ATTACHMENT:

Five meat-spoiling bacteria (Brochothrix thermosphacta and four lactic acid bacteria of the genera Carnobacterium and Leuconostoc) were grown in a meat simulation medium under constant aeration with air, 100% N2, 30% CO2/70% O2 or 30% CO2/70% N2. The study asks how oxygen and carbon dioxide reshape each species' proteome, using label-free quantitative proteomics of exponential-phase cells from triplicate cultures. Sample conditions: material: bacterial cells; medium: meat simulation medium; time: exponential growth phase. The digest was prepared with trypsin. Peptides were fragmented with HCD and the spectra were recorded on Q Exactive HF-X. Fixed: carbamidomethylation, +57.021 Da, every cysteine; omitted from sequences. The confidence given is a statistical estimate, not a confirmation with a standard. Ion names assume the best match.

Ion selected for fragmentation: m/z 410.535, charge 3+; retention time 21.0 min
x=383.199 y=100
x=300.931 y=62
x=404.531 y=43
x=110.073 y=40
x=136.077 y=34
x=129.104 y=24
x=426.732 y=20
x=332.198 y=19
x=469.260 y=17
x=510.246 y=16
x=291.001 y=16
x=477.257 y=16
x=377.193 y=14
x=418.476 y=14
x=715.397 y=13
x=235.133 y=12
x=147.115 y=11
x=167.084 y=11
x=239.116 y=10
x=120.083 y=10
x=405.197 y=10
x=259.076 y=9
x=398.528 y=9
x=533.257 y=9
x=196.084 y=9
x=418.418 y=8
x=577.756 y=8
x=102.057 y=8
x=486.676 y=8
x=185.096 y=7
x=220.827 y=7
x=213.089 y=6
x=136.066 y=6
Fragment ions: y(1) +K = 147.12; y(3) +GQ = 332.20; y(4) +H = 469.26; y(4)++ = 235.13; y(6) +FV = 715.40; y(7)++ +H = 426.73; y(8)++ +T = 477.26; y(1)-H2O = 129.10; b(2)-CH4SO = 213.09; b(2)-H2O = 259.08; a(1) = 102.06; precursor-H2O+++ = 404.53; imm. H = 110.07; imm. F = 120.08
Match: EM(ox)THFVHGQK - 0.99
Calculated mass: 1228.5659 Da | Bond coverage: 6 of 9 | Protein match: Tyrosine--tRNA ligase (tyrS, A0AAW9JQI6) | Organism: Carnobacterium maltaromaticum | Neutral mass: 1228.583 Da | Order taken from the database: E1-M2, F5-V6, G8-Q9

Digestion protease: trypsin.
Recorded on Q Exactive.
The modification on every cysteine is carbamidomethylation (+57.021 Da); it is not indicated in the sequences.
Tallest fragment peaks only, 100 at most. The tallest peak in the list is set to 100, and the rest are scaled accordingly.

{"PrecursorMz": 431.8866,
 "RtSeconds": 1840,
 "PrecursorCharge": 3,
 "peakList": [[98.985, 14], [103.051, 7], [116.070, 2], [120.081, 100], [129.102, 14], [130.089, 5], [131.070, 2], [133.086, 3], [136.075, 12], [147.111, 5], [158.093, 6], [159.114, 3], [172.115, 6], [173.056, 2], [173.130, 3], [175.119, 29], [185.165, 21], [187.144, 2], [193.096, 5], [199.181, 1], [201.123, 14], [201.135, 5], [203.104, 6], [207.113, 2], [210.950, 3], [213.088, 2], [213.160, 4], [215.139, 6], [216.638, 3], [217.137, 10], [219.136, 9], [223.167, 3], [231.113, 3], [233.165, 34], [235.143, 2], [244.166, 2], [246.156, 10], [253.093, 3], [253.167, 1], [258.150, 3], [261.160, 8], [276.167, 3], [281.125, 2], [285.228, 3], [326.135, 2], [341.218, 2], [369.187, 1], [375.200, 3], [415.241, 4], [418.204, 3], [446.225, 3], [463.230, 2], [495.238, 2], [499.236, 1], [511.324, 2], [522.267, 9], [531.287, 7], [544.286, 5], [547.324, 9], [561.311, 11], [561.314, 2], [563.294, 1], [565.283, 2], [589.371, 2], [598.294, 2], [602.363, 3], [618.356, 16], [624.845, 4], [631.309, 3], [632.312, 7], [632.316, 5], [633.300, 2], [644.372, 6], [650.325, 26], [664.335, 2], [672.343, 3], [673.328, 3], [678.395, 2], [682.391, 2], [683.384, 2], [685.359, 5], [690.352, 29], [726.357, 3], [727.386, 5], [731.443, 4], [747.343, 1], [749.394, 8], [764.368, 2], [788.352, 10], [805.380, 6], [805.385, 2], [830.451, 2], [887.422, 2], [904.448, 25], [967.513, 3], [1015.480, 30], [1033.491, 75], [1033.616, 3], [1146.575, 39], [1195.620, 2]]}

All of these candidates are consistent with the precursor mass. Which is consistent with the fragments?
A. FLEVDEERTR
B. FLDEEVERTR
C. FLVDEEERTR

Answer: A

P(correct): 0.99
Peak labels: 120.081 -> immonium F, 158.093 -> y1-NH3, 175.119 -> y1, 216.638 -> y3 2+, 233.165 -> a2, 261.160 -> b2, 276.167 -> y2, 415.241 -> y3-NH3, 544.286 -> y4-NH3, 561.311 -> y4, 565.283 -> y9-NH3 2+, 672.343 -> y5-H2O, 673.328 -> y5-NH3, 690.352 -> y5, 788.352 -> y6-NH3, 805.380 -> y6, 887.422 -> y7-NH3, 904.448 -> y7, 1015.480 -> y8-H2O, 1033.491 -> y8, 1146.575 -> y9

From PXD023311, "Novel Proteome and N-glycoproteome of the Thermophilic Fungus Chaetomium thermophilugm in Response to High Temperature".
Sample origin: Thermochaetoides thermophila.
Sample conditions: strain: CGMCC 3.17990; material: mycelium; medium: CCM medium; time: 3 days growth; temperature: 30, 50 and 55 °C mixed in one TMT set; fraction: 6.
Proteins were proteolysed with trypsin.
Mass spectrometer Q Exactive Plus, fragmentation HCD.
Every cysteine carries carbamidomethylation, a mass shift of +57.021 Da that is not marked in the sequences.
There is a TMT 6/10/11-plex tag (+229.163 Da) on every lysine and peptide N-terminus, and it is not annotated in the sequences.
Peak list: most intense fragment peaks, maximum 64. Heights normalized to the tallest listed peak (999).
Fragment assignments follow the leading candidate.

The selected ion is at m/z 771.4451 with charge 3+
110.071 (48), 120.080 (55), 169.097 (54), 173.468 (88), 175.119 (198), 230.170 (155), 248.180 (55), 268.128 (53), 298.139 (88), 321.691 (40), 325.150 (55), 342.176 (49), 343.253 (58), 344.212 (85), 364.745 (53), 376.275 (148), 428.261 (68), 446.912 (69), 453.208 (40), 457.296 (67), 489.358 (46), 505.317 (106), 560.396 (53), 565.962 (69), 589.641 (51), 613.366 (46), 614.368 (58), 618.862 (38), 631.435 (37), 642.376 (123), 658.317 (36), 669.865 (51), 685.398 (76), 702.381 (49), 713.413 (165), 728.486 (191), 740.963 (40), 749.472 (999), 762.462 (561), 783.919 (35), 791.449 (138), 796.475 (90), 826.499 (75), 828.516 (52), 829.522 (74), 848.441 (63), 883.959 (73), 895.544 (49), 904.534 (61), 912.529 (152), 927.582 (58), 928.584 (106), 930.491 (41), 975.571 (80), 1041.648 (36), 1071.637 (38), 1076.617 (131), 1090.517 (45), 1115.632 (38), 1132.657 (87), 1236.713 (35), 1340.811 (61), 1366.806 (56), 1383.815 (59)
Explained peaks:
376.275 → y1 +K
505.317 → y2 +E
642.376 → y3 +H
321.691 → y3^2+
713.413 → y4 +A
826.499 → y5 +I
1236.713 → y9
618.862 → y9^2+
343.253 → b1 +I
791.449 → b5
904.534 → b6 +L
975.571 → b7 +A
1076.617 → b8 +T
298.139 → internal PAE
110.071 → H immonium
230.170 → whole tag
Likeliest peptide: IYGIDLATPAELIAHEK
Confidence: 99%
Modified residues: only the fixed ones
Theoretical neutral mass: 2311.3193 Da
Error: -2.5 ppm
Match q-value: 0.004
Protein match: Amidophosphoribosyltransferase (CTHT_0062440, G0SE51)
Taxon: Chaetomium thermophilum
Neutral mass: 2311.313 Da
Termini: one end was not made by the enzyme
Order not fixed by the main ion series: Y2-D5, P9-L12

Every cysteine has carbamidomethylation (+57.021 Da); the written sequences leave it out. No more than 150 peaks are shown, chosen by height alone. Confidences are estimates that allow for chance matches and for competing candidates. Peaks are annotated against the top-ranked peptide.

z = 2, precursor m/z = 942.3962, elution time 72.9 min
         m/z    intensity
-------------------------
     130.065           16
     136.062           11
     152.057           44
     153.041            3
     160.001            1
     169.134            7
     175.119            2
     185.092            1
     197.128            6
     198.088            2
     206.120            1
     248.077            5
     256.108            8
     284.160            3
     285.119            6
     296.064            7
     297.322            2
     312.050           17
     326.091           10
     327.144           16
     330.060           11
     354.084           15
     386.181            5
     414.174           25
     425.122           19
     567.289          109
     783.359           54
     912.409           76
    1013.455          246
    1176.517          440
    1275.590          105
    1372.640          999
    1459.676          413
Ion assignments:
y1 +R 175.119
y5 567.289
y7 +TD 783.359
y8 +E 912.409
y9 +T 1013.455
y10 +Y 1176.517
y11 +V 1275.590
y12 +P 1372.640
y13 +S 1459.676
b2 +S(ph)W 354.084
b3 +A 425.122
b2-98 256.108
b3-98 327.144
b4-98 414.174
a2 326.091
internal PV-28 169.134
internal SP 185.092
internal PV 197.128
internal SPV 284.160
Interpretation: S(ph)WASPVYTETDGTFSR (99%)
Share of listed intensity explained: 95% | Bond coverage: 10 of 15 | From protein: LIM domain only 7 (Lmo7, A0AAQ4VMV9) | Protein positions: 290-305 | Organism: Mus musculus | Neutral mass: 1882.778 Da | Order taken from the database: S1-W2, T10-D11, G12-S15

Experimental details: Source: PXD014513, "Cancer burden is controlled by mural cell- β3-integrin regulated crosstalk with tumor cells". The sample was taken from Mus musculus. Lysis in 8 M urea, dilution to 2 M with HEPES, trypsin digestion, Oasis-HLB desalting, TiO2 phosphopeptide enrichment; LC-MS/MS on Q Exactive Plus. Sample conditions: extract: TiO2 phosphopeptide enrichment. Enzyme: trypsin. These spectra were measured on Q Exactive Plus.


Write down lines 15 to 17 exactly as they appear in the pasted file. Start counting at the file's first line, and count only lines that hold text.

x=377.193 y=14
x=418.476 y=14
x=715.397 y=13